Mee what how? This is Romania’s version of a sausage. It’s like kofte, without the pistachios.
After a trip to visit my sister last year in Romania, I was culinarily inspired in many ways. Romanian food is definitely it’s own unique thing, drawing from the Mediterranean/Italy, Eastern Europe and Russia for an interesting mix of flavors.
Enter Mititei, or “Mici” (pronounced “meech”) for short. This is sort of their version of the kabob, or of kofte. It’s casing-free and skewer-free, just hand formed ground meat grilled really hot and served with a toothpick, mustard and a cold beer. As simple as it sounds, there is something really distinctive about mici. Luckily I happened upon this little blog and found someone that had done all the legwork so I didn’t have to. Which is just as well, because I think the author is Romanian, and I am not, which means she has a much better point of reference to authentic mici.
I made this two ways to see which was better. I had read that one of the distinctive things about mici was the use of suet (aka – beef fat). Since I couldn’t find suet or even tallow before making this recipe, I settled for what we do have plenty of in Texas: lard. Yes, I laced venison with lard. It seems a little “what’s the point” putting a bunch of plain-old, factory-farmed, partially-hydrogenated lard in with probably organic, grass grazing, wild meat, but I digress. That was one way I did it, because mici really needs to have an element of fat. The second way, I mixed half and half ground venison and organic, formerly happy, pasture raised ground beef. Other than that I made them both exactly the same. The trick to the classic spongey texture is to put gelatin in the broth, unless of course you’re using real bone broth that’s already gelatinous.
While the lard/venison combo definitely worked and made a nice spongey-textured sausage thanks to the gelatin broth, the beef/venison combo really did have more of that “je ne sais quoi” that makes mici mici. It was also much easer to work with and form into the free-form sausage. Once I get my hands on some suet or tallow, however, I will let you know if that makes a difference. For now, I have provided instructions for half beef half venison, but feel free to play around with it. While grilling, treat it like a hamburger so it doesn’t stick making sure each side is nice and charred before turning.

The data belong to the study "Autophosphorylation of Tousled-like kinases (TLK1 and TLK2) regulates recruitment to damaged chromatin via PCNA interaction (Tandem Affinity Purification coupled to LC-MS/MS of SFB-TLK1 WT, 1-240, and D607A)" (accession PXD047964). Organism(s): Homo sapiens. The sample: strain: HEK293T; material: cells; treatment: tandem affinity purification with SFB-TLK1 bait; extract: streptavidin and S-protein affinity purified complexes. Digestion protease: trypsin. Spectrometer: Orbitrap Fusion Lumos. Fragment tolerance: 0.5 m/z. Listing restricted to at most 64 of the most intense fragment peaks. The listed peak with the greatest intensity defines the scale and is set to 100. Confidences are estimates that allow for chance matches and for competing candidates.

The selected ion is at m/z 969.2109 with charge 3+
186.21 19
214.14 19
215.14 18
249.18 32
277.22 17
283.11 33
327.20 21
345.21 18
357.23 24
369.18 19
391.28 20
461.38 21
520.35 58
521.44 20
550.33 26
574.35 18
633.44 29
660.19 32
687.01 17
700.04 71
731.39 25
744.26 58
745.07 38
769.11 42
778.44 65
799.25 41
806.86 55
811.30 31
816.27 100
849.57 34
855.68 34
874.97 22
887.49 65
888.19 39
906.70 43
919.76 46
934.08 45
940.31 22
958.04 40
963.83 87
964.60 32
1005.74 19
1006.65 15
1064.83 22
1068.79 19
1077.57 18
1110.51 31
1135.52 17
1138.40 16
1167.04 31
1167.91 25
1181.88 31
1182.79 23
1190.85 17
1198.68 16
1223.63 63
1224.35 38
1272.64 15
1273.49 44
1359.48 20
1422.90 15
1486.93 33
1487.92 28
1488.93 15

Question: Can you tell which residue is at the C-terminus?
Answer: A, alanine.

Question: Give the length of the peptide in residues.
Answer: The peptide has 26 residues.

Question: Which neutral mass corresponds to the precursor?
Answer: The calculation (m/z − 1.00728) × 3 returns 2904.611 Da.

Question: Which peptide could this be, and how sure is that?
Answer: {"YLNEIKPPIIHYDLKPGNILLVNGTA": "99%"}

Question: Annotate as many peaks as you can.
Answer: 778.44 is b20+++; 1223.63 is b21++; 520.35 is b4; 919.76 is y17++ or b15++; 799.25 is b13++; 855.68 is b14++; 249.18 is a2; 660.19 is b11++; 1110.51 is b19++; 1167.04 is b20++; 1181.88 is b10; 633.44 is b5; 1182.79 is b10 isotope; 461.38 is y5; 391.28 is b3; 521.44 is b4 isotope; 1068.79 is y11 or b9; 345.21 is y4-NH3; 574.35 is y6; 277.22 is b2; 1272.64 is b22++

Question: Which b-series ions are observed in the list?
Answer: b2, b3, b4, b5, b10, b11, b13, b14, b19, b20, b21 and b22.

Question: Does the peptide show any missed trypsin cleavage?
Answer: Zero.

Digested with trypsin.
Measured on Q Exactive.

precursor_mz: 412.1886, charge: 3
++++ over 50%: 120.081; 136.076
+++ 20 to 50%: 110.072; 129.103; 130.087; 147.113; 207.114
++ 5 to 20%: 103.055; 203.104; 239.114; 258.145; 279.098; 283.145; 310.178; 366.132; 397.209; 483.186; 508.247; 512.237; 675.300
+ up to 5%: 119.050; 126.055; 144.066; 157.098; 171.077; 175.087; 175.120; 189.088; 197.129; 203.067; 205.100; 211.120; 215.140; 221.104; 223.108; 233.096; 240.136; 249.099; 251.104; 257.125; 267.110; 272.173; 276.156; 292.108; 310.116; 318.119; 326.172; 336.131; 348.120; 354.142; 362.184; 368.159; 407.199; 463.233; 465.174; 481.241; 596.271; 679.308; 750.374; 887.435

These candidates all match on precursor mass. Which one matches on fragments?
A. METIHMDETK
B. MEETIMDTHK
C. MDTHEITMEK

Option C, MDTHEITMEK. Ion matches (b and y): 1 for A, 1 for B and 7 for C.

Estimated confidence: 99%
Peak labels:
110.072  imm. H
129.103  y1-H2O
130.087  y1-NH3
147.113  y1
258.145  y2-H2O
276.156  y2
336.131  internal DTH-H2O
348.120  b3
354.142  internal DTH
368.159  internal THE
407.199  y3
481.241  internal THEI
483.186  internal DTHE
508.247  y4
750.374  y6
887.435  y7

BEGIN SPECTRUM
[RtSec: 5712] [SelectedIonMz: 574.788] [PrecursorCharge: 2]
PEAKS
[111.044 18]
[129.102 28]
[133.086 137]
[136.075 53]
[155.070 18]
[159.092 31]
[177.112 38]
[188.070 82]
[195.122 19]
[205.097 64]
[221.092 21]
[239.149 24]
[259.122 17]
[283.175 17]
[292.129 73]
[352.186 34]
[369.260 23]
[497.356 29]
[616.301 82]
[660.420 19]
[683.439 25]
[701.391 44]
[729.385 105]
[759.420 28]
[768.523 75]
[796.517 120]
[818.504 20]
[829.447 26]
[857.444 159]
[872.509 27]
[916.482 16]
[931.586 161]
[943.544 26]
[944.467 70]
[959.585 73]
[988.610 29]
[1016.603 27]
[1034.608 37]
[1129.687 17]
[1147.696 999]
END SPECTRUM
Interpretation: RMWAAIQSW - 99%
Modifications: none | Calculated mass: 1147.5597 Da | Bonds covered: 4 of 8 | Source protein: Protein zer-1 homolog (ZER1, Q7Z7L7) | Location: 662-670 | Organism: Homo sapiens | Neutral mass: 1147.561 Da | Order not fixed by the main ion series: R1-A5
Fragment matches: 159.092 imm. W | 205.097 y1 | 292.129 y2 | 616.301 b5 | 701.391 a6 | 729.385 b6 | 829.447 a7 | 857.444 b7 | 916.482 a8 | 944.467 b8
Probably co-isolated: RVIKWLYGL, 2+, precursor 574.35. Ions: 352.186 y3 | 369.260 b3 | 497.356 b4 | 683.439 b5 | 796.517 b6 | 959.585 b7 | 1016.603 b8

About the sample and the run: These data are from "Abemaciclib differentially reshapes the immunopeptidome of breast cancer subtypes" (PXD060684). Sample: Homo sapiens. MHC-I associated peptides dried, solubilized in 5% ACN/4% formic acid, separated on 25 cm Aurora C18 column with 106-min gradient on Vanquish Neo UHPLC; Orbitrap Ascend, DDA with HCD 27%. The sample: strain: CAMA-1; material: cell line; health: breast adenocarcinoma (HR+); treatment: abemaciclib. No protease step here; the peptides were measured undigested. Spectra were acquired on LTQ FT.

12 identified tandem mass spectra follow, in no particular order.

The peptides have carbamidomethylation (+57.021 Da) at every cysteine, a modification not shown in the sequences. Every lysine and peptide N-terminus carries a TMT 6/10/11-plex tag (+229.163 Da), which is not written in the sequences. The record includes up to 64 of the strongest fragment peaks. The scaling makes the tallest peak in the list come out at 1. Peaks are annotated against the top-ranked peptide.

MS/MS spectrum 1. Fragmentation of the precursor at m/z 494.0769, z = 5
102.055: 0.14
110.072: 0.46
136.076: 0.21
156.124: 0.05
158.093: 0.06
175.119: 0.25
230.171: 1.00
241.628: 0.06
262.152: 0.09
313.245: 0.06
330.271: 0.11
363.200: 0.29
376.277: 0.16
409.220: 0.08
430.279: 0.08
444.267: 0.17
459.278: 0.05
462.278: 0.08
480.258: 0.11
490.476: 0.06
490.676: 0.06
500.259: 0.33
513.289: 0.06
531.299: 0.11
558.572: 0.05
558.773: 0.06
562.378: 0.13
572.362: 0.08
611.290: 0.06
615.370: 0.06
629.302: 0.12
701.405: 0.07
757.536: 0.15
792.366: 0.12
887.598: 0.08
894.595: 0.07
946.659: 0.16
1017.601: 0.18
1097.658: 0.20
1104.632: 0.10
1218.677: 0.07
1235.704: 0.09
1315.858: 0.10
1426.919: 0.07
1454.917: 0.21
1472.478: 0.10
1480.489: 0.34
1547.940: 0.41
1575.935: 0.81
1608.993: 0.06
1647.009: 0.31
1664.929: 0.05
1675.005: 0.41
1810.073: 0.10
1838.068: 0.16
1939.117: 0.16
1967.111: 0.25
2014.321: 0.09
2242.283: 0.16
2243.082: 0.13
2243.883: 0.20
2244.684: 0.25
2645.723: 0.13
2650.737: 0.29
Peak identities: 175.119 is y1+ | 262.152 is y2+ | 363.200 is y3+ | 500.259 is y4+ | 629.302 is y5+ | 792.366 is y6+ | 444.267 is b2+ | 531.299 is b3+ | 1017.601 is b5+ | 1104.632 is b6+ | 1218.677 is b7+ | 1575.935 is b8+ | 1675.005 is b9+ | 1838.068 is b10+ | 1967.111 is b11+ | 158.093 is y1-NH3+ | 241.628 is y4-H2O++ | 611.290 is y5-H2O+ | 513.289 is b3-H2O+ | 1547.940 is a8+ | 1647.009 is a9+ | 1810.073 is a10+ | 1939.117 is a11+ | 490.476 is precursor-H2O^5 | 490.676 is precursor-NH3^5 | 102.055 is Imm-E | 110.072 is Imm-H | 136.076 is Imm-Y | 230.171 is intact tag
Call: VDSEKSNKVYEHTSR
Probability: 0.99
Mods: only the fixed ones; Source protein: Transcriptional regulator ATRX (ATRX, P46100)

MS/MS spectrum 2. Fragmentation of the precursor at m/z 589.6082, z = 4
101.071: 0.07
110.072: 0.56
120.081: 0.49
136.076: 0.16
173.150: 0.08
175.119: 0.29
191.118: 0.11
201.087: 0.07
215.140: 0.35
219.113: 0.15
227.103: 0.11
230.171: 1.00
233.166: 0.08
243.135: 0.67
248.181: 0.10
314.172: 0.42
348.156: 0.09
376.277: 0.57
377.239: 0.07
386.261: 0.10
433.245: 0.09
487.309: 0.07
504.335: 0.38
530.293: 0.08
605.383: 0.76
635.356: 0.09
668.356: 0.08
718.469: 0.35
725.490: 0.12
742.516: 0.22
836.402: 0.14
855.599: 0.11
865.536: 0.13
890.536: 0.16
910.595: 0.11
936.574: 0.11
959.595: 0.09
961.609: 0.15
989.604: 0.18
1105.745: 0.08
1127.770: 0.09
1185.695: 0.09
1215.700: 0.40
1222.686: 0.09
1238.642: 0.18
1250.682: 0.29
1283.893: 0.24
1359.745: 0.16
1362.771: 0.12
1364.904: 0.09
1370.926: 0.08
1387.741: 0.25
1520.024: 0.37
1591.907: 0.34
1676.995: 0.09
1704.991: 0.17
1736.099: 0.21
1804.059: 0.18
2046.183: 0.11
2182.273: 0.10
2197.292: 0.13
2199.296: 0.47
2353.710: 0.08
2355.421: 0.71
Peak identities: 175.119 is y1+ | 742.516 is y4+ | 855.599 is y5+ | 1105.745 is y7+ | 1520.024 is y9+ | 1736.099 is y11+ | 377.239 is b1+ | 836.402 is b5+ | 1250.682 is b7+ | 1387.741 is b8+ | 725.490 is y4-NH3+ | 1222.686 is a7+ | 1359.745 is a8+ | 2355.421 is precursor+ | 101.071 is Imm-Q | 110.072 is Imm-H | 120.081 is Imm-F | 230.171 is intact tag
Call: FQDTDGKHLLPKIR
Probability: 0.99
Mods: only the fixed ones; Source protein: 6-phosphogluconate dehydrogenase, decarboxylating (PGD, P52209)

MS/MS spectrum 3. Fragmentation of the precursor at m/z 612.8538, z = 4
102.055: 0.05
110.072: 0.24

One more note: typically when it comes to cumin, I take a “more is more” approach. That approach actually doesn’t really work here. The blend of spices is subtle, letting the flavor of the meat shine through, so if you are like me and tend to scoop a little extra cumin in everything, then don’t. I know, too much cumin? I did not know that was possible.
|Prep time||3 hours|
|Cook time||10 minutes|
|Total time||3 hours, 10 minutes|
|Website||Home Cooking in Montana|
- 1lb ground venison
- 1lb ground beef (you could use pork or lamb, but beef is traditional)
- 1 teaspoon lemon juice (or juice of about 1/2 a lemon)
- 2 teaspoons baking soda
- 1 tablespoon savory
- 1 teaspoon allspice (ground)
- 1/2 teaspoon coriander (ground)
- 1/2 teaspoon cumin (ground)
- 2 teaspoons pepper (ground)
- salt (to taste)
- 1/2 teaspoon unflavored gelatin
- 1 cup beef stock
- 1/4 cup mince garlic (or one head cloves, peeled and smashed)
- 1/2 cup water
|Mix the baking soda and lemon juice and let it bubble. Stir a little to make sure the baking soda mostly dissolves. Mix the gelatin with the beef broth/stock in a small saucepan and gently warm until the gelatin until it dissolves. Do not let it boil. Set aside to cool. Cover the crushed garlic with the water and also warm gently on the stove until very fragrant, about 5-10 minutes. Set aside to cool, then strain, reserving the water and tossing the garlic (or reusing it in something else).|
|Combine the two meats and mix (by hand or with the dough kneader on a mixer). Add the lemon juice/baking soda combo and mix again. Add all the spices and continue to mix until incorporated. Slowly, a little at a time, add the gelatin broth and keep hand mixing. Do the same with the garlic water. All told, you should end up mixing the meat for at least 15 minutes, to where it forms a paste that's almost like a very sticky ball of dough. Cover with plastic wrap and refrigerate AT LEAST one hour, but 4 hours is better (or overnight).|
|Pull the meat out of the refrigerator and form into sausage-like logs. Put on a very hot grill, making sure to cook each side long enough that it won't stick (like a hamburger). Continue to grill until cooked through. Serve with buns or bread and mustard. They are also traditionally consumed with a cold beer. Just sayin'.|